The big day has finally arrived! Oct. 10 was the release date for the U.S. Bureau of Labor Statistics’ September inflation data, which contains the last puzzle piece needed to calculate Social Security’s cost-of-living adjustment (COLA) for 2020. The official number is a 1.6% “raise.” But how do they get to that number?
It wasn’t plucked out of thin air, as it was back in the 1950s. Rather, Social Security’s COLA is tethered to the Consumer Price Index for Urban Wage Earners and Clerical Workers (CPI-W), and has been ever since 1975. The CPI-W has eight major spending categories with their own respective weighting that helps to determine the movement in price of a predetermined basket of goods and services. Perhaps the most interesting aspect of the COLA calculation is that very few monthly CPI-W readings are actually used. Only readings from the third quarter (July through September) factor into the COLA.
To determine the following year’s COLA, the Social Security Administration simply takes the average CPI-W reading from the third quarter of the current year and compares it to the average reading from the third quarter of the previous year. If the average has risen from one year to the next, it implies that inflation has taken place. In such an instance, beneficiaries will receive a “raise” that’s commensurate with the year-over-year percentage increase, rounded to the nearest tenth of a percent. In the rare instance that the reading declines from one year to the next, signaling deflation, benefits remain static. This has only happened on three occasions (2010, 2011, and 2016).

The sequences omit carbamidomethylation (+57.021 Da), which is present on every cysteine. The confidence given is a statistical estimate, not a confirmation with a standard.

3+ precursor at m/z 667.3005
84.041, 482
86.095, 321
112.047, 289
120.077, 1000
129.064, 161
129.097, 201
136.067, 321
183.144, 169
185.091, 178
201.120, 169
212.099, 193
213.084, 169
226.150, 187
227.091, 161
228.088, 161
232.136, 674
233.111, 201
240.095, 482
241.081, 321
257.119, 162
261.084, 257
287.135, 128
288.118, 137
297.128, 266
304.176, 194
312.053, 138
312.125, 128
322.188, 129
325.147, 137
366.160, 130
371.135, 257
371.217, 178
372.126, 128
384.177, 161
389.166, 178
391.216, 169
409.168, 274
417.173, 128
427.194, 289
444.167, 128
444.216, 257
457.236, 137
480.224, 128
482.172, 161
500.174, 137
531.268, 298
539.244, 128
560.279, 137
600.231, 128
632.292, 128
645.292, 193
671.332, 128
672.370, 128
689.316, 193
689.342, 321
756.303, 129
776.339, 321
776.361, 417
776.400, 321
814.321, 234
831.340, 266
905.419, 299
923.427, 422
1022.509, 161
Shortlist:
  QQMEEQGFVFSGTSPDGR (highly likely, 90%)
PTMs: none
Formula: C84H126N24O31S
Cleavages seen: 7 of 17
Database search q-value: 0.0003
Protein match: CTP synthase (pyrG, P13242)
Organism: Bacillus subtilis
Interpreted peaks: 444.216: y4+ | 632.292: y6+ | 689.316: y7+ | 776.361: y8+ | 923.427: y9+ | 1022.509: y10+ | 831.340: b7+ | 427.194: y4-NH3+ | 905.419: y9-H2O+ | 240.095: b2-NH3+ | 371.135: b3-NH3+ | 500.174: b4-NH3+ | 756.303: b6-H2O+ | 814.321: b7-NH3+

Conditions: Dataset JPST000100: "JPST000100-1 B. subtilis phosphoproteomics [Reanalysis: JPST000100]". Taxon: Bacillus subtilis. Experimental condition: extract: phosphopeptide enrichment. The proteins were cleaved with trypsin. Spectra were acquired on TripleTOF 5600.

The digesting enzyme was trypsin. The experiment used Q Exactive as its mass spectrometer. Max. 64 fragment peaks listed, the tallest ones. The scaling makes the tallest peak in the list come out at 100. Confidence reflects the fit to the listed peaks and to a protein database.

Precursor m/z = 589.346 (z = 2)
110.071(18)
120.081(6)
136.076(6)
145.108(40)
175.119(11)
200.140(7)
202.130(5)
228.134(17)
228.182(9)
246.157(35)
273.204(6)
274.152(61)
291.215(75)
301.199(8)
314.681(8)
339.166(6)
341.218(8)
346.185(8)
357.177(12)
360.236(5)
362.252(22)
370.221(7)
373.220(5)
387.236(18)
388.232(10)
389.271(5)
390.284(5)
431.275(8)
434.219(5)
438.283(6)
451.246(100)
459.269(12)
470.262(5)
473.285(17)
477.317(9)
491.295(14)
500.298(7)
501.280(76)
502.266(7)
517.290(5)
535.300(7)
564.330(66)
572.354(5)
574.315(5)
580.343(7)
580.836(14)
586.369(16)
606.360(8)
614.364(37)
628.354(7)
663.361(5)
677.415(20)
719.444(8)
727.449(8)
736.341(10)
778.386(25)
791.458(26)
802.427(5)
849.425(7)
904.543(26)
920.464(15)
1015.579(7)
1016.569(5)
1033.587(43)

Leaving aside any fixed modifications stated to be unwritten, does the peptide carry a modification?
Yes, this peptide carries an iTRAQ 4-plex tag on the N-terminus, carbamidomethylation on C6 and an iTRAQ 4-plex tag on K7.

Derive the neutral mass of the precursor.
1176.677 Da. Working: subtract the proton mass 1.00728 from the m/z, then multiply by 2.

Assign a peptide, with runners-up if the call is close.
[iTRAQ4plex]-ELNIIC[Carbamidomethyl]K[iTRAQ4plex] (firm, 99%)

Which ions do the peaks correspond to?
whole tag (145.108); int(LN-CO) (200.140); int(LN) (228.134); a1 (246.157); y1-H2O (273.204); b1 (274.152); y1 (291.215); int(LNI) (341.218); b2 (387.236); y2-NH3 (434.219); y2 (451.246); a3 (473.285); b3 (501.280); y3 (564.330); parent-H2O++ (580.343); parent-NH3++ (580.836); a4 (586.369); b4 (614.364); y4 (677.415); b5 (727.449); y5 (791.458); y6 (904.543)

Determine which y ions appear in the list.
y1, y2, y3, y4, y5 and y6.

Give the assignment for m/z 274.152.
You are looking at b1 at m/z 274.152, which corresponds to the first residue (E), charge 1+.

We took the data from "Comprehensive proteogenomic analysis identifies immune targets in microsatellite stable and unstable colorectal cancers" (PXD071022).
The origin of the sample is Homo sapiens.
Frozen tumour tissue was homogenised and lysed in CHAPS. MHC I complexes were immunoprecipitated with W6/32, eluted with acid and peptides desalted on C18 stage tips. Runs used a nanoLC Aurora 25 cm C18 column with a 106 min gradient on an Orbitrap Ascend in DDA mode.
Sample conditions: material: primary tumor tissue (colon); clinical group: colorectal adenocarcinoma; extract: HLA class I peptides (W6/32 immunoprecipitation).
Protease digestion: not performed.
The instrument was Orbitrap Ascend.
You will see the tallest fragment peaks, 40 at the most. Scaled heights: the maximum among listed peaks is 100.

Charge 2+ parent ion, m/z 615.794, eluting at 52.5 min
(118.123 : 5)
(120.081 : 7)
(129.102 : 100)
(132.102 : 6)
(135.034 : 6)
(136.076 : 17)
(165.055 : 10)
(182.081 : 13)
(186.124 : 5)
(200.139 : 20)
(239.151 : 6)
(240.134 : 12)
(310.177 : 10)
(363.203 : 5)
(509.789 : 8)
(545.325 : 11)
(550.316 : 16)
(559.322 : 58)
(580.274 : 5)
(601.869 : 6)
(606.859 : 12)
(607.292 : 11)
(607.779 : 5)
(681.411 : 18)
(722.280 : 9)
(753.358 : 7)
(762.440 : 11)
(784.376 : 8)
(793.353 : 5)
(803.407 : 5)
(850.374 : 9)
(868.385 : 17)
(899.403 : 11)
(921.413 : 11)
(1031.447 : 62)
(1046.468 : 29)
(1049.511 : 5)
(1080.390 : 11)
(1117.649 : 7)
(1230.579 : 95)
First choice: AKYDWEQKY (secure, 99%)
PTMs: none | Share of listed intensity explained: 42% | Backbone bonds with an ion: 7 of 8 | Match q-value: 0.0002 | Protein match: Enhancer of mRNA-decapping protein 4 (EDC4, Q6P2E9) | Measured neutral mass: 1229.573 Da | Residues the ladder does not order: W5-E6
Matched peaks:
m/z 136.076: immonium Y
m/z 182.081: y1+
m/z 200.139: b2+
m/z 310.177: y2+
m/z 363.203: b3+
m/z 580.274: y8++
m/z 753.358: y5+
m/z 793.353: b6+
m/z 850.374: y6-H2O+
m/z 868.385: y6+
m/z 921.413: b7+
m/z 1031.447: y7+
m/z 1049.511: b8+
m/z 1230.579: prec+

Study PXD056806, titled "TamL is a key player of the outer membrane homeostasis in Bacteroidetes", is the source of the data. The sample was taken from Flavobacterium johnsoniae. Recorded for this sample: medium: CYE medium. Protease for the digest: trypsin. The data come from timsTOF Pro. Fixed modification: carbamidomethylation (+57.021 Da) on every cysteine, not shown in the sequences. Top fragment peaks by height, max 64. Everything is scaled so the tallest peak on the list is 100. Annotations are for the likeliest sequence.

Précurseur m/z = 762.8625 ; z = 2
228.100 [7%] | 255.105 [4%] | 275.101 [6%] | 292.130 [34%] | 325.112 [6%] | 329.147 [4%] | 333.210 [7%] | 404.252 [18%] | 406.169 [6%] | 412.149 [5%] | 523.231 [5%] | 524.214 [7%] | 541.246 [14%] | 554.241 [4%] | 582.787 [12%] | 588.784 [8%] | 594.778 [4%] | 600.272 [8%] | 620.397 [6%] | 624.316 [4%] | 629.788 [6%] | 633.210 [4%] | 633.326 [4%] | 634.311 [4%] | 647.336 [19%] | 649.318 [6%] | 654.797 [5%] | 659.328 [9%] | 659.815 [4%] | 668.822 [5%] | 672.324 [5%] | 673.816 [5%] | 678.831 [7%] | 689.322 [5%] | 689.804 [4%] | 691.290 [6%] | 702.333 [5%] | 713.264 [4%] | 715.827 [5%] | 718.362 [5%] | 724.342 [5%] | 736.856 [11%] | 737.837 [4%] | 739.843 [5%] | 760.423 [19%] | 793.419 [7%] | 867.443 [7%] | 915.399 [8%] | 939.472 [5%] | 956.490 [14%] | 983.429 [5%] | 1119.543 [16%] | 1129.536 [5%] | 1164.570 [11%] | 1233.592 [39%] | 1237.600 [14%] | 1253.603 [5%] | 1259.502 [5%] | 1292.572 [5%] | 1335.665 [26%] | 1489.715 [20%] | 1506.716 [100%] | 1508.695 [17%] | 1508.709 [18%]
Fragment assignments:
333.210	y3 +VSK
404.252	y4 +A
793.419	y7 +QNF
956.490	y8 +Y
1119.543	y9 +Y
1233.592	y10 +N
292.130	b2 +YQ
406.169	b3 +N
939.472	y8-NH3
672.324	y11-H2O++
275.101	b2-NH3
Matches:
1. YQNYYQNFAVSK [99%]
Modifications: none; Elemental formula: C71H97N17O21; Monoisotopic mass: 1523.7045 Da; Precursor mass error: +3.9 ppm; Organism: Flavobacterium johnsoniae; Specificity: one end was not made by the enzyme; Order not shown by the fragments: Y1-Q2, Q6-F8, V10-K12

What does this mean for the pocketbooks of Social Security beneficiaries? Based on the fact that the average retired worker and disabled worker were bringing home $1,473 and $1,236, respectively, a month as of August, a COLA of 1.6% should lead to a raise of about $24 a month for retirees and a little under $20 a month for the long-term disabled. But the celebration is somewhat muted when you consider the fact that COLA has regularly failed to keep up with the actual inflation rates that seniors have been contending with since the start of the century.
The problem is that the CPI-W just doesn’t do a good job of measuring the costs that matter to retired workers. That’s because, as the index’s name implies, it’s tied to the spending habits of urban and clerical workers, who happen to spend their money very differently than retirees. Thus, the CPI-W ignores the fact that seniors aged 62 and over comprise more than four out of five current program beneficiaries. This leads to an underweighting of truly important expenses, such as medical care and housing, and an overweighting of less important costs to seniors, such as education, apparel, and transportation.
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